The current concept of loudspeaker was created in 1898 by Oliver Lodge, an English scientist.

The quality of loudspeaker systems until the 1950s was, to modern ears, very poor. Developments in cabinet technology (e.g. acoustic suspension) and changes in materials used in the actual loudspeaker, such as the move away from simple paper cones, led to audible improvements. Paper cones (or doped paper cones, where the paper is treated with a substance to improve its performance) are still in use today, and can provide good performance. Polypropylene and aluminium are also used as diaphragm materials.


The sound pressure level that a loudspeaker produces is measured in decibels (dB(SPL)). The efficiency is measured as dB/W/m - decibels output for an input of one nominal watt measured at one metre from the loudspeaker. Loudspeakers are inefficient transducers. Only about 1% of the electrical energy put into the speaker is converted to acoustic energy. The remainder is converted to heat.

Other technologies

Other technologies can be used to convert the electrical signal into an audio signal. These include piezoelectric, electrostatic, and plasma arc loudspeakers.

Piezoelectric speakers are most commonly found as tweeters in low-cost speaker systems. The have several advantages over conventional loudspeakers for this use:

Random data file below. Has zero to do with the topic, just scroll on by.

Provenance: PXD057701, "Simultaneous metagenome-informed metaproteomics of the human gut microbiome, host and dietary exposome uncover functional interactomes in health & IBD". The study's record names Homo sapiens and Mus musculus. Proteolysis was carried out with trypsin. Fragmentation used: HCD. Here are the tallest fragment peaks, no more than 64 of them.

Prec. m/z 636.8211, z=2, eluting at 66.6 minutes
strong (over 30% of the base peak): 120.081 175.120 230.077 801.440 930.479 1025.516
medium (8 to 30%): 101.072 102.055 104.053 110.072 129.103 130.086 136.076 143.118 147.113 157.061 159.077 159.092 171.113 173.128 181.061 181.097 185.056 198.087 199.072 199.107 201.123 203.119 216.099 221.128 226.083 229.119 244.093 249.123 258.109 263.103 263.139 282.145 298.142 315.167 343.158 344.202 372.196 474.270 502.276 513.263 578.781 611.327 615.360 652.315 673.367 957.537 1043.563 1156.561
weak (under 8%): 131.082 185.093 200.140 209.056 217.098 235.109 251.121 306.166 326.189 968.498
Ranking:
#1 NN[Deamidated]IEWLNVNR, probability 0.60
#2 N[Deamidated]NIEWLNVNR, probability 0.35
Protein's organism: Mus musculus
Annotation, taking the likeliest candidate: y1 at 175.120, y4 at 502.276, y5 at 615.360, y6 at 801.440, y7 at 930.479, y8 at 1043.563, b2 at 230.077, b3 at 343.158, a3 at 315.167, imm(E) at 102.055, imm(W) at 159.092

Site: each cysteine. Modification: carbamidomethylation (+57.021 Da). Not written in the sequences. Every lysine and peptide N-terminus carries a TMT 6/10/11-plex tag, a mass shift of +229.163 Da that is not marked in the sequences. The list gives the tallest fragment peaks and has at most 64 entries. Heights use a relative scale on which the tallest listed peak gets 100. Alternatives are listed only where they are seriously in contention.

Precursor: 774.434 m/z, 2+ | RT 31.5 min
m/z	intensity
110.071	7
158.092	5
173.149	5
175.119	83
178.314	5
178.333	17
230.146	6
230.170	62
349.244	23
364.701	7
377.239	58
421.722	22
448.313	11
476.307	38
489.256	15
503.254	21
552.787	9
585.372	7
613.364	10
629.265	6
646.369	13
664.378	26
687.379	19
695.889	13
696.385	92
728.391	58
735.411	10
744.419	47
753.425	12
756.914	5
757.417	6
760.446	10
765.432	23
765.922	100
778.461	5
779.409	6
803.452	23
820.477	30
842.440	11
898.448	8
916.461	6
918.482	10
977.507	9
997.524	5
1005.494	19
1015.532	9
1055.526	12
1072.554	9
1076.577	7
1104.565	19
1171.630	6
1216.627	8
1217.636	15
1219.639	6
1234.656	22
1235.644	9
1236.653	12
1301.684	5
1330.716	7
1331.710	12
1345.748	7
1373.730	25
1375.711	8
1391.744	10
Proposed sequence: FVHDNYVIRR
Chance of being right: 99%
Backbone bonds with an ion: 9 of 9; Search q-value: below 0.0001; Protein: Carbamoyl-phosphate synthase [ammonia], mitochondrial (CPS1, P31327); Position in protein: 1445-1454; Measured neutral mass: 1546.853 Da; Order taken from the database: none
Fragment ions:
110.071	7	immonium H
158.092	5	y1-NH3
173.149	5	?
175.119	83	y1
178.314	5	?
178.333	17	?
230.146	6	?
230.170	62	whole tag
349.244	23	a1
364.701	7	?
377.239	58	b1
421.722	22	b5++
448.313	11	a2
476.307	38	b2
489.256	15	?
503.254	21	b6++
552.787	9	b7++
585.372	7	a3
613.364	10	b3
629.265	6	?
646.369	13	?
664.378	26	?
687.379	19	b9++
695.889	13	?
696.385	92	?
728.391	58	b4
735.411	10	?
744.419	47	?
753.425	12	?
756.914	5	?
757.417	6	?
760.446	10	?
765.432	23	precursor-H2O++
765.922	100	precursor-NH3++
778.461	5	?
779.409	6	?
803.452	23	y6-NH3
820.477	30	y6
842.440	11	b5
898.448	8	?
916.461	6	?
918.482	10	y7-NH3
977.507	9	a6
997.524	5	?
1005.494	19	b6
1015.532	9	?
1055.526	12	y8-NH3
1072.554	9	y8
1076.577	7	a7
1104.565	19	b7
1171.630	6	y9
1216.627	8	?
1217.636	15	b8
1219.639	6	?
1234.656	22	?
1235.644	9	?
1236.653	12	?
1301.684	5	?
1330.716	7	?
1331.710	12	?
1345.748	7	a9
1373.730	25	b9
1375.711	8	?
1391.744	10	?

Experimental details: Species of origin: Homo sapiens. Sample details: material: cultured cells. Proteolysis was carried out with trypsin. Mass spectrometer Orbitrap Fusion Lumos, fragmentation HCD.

• With no voice coil, there is no electrical inductance to overcome so it is easy to couple high-frequency electrical energy into the piezo transducer.
  • They can be physically small yet powerful, leading to good dispersion of the treble sounds.
  • They are relatively immune to overloads that would burn out the voice coil of a conventional loudspeaker.
  • Because they appear to be capacitive, they often don't require an external cross-over network; they can simply be placed in parallel with the relatively-inductive woofer/midrange loudspeaker(s).

Converting ultrasound to audible sound

A transducer can be made to project a narrow beam of ultrasound that is powerful enough (100 to 110 dB(SPL)) to change the speed of sound in the air that it passes through. The ultrasound is modulated, which means that it consists of an audible signal mixed with an ultrasonic frequency. The air within the beam behaves in a nonlinear way and demodulates the ultrasound, resulting in sound that is audible only along the path of the beam, or that appears to radiate from any surface that the beam strikes. The practical effect of this technology is that a beam of sound can be projected over a long distance to be heard only in a small, well-defined area. A listener outside the beam hears nothing. This effect cannot be achieved with conventional loudspeakers, because sound at audible frequencies cannot be focused in such a narrow beam.